Forward-thinking leaders will be the catalysts for bringing about a future in which workplace culture drives innovation and productivity. But becoming that kind of leader doesn't happen overnight--it takes a deeper understanding, which comes from learning on your own time. How can you make the most of your limited hours to prepare to lead five years from now? Commit to reading books that will effectively equip you for leadership in the 2020 business environment. If Mark Zuckerberg can dedicate a year to this worthy pursuit, so can you.
At Pluralsight, our leadership team jointly studies cutting edge business books that in many cases help shape the direction of the company and our culture. This practice has since led to team book clubs and even the development of a company-wide book club, whereby all employees are invited to reap the benefits of group learning while improving their value to the organization. Based on our findings, here are my recommendations for the top five books that will help shape today's leaders into tomorrow's visionaries:
- Drive: The Surprising Truth About What Motivates Us. Daniel Pink's bestseller offers a mind-blowing look at motivation, helping leaders gain a clear sense of what works and what doesn't when it comes to creating a workplace environment where people want to be. Conventional wisdom suggests that the carrot-and-stick approach to motivation--based on external rewards like commission and recognition--should be effective. But Pink's four decades of research into human motivation prove otherwise. The business environment of the future will increasingly demand cultures that facilitate opportunities for employees to achieve autonomy, mastery, and purpose--the three elements of true motivation.
- Creativity Inc.: Overcoming the Unseen Forces That Stand in the Way of True Inspiration. Ed Catmull, co-founder of Pixar Animation Studios, has written one of the most important books of the century about how to build a creative culture that will endure. Catmull is the genius behind Pixar's world-famous "Braintrust" sessions, in which a closely collaborating working group puts their heads together to share candid feedback, direction, and strategy insights that have led to the creation of some of the most successful movies in history. In Creativity Inc., Catmull shares a wide range of other secrets behind the unique environment that is considered an essential ingredient in Pixar's meteoric rise to the top of the animation world.
- Good to Great: Why Some Companies Make the Leap...and Others Don't. In this #1 bestseller, Jim Collins presents research findings that reveal how companies with so-so results can make the leap to become one of the elite. Collins and his research team identified companies that not only made the leap from good to great, but sustained their winning results for at least 15 years, comparing them with companies that stalled out at the "good" stage. The book unveils key determinants behind why some companies become great and others stay mediocre. Among these findings: when you combine an entrepreneurial ethic within a cultivated culture of discipline, stellar results follow.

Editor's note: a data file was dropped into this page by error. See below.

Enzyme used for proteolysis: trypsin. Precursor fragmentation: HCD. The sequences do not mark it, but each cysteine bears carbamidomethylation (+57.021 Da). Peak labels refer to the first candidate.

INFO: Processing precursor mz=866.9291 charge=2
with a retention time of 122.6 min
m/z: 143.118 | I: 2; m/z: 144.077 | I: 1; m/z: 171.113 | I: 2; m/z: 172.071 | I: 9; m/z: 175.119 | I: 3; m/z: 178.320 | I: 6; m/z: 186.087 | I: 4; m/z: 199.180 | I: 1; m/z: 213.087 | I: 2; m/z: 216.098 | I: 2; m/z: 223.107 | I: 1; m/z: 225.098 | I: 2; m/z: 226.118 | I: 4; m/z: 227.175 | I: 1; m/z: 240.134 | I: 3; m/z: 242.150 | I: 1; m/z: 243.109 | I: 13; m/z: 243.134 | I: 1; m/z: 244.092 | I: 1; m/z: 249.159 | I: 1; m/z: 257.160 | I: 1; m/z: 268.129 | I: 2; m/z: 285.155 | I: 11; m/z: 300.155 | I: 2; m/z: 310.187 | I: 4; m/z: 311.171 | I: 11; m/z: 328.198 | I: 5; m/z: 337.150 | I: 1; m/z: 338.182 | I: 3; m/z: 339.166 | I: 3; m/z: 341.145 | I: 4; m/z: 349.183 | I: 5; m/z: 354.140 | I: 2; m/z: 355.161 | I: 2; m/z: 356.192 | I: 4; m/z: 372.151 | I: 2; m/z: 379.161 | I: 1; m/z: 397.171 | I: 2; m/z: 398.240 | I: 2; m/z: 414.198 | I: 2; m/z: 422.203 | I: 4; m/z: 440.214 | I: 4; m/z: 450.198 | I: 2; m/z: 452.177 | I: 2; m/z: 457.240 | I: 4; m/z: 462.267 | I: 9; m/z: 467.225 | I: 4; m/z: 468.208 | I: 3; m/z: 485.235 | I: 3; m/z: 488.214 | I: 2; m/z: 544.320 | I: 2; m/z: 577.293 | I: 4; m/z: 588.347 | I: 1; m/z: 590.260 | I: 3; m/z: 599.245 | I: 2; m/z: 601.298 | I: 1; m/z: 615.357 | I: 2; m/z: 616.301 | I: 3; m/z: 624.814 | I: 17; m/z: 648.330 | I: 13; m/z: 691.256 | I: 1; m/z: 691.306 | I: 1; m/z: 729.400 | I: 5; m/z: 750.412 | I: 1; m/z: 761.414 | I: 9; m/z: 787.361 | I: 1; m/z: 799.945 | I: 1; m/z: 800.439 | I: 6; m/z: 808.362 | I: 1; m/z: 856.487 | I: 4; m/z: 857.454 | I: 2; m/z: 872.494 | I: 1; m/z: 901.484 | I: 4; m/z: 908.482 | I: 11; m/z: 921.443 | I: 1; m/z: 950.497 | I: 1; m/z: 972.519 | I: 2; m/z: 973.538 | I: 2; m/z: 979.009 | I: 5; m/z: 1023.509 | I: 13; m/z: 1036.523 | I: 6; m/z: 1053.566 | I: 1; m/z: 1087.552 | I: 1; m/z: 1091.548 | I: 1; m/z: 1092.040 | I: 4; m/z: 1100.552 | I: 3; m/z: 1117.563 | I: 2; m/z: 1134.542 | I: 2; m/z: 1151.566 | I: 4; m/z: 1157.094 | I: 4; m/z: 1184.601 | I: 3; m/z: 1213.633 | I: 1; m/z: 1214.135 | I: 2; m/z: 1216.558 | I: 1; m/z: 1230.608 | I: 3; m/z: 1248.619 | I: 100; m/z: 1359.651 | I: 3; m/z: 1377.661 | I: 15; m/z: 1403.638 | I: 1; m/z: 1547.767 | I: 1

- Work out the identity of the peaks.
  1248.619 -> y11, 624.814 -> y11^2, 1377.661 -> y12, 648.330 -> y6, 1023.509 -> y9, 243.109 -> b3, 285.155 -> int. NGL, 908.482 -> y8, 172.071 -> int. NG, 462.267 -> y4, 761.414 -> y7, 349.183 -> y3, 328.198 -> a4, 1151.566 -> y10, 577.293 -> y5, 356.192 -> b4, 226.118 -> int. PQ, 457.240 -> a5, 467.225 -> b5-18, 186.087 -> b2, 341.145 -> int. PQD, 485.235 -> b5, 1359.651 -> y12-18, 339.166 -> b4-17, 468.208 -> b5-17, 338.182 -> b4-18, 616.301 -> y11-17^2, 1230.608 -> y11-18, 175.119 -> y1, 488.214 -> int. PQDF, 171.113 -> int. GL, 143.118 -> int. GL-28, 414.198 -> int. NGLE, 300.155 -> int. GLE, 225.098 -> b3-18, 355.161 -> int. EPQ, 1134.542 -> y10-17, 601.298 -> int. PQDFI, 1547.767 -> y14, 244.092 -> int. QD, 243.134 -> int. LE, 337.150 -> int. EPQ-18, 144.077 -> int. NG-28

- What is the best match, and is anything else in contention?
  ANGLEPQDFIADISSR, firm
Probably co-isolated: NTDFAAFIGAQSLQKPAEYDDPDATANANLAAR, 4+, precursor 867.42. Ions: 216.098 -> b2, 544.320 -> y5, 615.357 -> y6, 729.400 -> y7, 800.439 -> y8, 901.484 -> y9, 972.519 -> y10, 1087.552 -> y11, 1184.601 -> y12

- The Advantage: Why Organizational Health Trumps Everything Else in Business.Patrick Lencioni has served as something of a guru for the Pluralsight leadership team, helping us navigate everything from determining our core values to improving engagement in meetings and understanding healthy conflict. In The Advantage, Lencioni posits a four-part model for organizational health that helps leaders achieve sustainable success by building a cohesive leadership team, creating clarity, overcommunicating clarity, and reinforcing clarity. The book reveals that leaders who aren't afraid to confront the dysfunction in their organization can largely eliminate politics and confusion from their environment and help the business reach its full potential.
- Start With Why: How Great Leaders Inspire Everyone to Take Action. Simon Sinek's unconventional perspective sheds light on why some leaders and companies are more innovative and profitable than others, and why they're able to continuously repeat their success when others can't. Hint: they start by asking why the business exists. While this may seem obvious, Sinek's research found that most companies approach marketing by first explaining what the company does, and then move on to sharing how they do it. Most don't think to mention why they're doing it, and a surprising number don't even know why! You can't build an exceptional culture without knowing the reason behind what you do.
Needless to say, there are many other great books that didn't make our Top 5 but are still worth checking out to build a better culture for 2020 and beyond. A few of these include Sinek's Leaders Eat Last, which speaks to the importance of trust and the "circle of safety" within teams, and Tony Hsieh's Delivering Happiness, which reveals that by concentrating on the happiness of others, you actually increase your own. Other winning picks include Carol S. Dweck's Mindset, which explains how we can learn to fulfill our potential with an open mind focused on continual improvement, and Liz Wiseman's Rookie Smarts, which shares how to tap into a beginner's hunger for learning. If you want to prepare to meet the leadership challenges yet to come by creating a culture that will stand the test of time, you can't do any better than absorbing the important insights from these visionary thought leaders.